charge the Dominion Government with hav
ing stirred up the wai like fever for their
own purpose. The Canadian papers are
probably right in this matter; and we think
the people ought to hold the Dominion
Government responsible for raising a false
alarm which might hrve produced extreme
ly damaging results.
IT seems reasonably sure that an Indian
war is impending, and that active hostilities
will soon be begun. The Administration
has promptly taken vigorous action, and
ordered all the available military force to
the plains. If we are to have trouble, a
vigorous policy is undoubtedly the wisest,
and will prove most human in the cud.
The old story of justice and bad faith to
ward the Indians by the whites lies at
the bottom of the present trouble. It is a
sad commentary upon our boasted civiliza
tion that we should be so constantly ag
gressive toward so feeble a race, and that
we should be continually exasperating them
to acts of retaliation and revenge only to
make it necessary to chastise them. The
process has been going on many yeare, and
it is time some statesmanlike policy was at
cavating for the foundations of a new bridge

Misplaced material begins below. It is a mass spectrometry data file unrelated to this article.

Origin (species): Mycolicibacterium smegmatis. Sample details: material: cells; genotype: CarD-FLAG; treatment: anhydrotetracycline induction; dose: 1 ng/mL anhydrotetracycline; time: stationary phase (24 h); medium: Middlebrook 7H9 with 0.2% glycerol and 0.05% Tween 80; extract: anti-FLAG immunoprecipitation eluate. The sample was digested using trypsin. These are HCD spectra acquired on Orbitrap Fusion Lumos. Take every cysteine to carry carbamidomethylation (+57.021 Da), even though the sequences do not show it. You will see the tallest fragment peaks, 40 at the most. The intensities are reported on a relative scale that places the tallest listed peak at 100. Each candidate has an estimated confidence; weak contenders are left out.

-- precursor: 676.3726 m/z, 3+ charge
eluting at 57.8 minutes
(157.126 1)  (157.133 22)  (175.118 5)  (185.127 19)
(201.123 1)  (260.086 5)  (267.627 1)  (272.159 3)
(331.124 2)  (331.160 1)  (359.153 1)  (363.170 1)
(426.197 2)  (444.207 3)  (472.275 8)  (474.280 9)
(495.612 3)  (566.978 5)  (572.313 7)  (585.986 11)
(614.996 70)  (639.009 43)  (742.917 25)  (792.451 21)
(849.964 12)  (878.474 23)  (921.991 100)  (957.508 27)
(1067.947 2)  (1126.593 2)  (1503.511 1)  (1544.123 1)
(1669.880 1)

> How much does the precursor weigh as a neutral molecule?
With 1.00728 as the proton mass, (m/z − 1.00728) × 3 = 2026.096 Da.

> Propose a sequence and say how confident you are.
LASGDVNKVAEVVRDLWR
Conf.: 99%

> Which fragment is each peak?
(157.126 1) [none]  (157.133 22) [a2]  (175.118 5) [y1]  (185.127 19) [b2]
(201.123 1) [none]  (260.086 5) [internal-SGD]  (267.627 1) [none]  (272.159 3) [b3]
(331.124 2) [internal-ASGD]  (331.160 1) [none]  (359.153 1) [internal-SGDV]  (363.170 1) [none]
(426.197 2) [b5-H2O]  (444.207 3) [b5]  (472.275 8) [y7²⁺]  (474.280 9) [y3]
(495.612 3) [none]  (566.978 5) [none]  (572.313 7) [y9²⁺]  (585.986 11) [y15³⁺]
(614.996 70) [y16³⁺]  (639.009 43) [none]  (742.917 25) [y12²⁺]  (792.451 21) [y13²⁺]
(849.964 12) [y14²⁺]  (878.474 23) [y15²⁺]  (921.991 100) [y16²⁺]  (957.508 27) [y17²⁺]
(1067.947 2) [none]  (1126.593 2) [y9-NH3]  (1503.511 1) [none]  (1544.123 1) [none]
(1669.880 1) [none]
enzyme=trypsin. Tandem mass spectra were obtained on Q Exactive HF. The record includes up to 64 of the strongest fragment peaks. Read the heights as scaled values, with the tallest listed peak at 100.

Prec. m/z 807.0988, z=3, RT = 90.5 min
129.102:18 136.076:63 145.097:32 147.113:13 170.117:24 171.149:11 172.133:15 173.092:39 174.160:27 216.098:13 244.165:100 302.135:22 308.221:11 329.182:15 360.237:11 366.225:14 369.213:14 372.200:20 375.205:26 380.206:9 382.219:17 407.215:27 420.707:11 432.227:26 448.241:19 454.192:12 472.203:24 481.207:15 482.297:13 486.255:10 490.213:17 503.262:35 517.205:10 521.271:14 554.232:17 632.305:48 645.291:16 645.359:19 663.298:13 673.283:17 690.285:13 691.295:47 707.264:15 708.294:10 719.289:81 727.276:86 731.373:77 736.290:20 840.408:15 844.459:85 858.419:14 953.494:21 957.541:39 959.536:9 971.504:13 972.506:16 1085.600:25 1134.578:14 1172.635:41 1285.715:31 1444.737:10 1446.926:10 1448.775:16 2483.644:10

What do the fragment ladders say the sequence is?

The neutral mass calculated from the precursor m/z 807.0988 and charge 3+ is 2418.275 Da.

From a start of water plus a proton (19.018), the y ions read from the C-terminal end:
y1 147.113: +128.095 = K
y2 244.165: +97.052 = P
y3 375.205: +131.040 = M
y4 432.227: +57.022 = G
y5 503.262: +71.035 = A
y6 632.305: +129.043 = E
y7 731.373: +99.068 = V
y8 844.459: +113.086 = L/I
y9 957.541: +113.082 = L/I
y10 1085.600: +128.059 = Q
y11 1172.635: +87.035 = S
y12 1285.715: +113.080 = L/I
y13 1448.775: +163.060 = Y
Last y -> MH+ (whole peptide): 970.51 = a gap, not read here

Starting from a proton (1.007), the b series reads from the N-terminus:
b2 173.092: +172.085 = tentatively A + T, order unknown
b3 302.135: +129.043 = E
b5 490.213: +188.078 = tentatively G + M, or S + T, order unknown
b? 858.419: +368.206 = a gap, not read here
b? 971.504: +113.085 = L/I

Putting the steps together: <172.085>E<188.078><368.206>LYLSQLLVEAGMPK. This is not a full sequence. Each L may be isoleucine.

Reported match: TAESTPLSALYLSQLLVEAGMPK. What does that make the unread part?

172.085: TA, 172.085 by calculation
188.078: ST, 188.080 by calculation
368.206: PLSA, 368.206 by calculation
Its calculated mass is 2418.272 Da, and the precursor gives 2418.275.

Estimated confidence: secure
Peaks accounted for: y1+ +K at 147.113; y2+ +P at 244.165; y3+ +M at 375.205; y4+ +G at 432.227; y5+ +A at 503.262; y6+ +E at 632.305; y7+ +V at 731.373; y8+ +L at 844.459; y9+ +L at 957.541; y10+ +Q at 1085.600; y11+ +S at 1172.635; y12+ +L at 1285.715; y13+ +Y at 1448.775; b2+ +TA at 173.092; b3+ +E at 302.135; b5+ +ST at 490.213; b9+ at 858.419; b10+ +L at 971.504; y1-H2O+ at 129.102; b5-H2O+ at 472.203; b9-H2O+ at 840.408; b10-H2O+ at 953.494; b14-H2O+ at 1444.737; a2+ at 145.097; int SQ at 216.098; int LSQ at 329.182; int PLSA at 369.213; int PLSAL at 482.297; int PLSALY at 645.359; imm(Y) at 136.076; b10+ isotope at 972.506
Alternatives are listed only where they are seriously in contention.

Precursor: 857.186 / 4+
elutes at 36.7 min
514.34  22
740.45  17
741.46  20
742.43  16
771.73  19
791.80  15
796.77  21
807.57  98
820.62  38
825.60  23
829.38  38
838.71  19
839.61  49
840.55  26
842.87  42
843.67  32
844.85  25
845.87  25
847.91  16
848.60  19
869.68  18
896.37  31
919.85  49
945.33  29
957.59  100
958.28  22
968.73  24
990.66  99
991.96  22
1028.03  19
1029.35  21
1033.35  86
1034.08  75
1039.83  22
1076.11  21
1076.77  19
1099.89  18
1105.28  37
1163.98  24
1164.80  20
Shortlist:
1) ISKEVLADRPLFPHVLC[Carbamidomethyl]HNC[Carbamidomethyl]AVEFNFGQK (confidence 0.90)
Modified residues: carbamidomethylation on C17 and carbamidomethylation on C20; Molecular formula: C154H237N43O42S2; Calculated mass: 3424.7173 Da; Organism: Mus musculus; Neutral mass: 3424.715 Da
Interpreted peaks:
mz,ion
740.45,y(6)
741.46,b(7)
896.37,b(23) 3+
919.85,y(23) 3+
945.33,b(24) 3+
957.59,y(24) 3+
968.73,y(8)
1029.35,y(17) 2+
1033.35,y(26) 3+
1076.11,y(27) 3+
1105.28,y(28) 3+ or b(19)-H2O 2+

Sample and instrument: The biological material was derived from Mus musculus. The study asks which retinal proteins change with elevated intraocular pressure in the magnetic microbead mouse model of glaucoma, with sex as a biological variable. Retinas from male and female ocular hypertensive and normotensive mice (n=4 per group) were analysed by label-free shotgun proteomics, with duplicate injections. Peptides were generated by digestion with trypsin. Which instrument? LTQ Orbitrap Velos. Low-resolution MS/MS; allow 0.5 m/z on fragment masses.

over the canal near Trenton, N. J., on Tues
day afternoon, a quantity of treasure in the
shape of old coins of much value was uneath
ed. One of the workmen threw up eighteen
pieces of gold, vaued at #IOO, and, overjoy
ed, threw reigns, and all the idlers from
Trenton are watching the laborers. Many
of the poor diggers have been quite lucky.
One of the coins bears date of 1732, and all
of them seem to be Spanish. A piece of
very pure metal has two castles on one side,
and two lions on the reverse, with the letters
S. B. V. and P. V. A. Under them are the
figures 7,4,1, and over the V. a figer 8.
Some think that the coin was buried by the
Hessians; but, from the coins beiDgSpanish
that seems impossible, and it may be a part
of the long-sought Kidd treasure.
SML'UUU.NU OPICM.—A letter has been
received at tbe Treasury Department from
the Collecter of Customs at San Francisco,
triving an account of the methods adopted
by the Chinese to smuggle opium into this
country. Every crack and crevice of a ves
sel, as well as every particle of clothing not
likely to be examined, become receptacles
for tbe great narcotic of commerce. It is
twisted iuto the forms ot roots and nuts, and
sometimes is ingeniouslv put up as packages